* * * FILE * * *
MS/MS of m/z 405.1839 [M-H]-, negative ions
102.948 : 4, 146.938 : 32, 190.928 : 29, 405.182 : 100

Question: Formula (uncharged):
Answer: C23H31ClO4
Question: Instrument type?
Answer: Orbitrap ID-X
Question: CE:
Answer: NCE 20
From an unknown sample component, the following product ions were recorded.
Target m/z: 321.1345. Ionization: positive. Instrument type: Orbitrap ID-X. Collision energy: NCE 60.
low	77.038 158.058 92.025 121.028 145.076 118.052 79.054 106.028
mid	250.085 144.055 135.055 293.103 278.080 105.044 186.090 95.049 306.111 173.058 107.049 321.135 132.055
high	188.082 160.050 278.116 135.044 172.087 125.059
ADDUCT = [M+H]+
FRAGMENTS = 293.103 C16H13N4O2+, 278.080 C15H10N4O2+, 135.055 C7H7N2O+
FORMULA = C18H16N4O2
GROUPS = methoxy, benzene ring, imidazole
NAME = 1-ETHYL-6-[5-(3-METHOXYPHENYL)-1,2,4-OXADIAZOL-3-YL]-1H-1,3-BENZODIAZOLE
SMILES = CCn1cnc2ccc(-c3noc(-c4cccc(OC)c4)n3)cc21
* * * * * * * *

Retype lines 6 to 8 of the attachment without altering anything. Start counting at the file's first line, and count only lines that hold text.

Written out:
Answer: Orbitrap ID-X
Question: CE:
Answer: NCE 20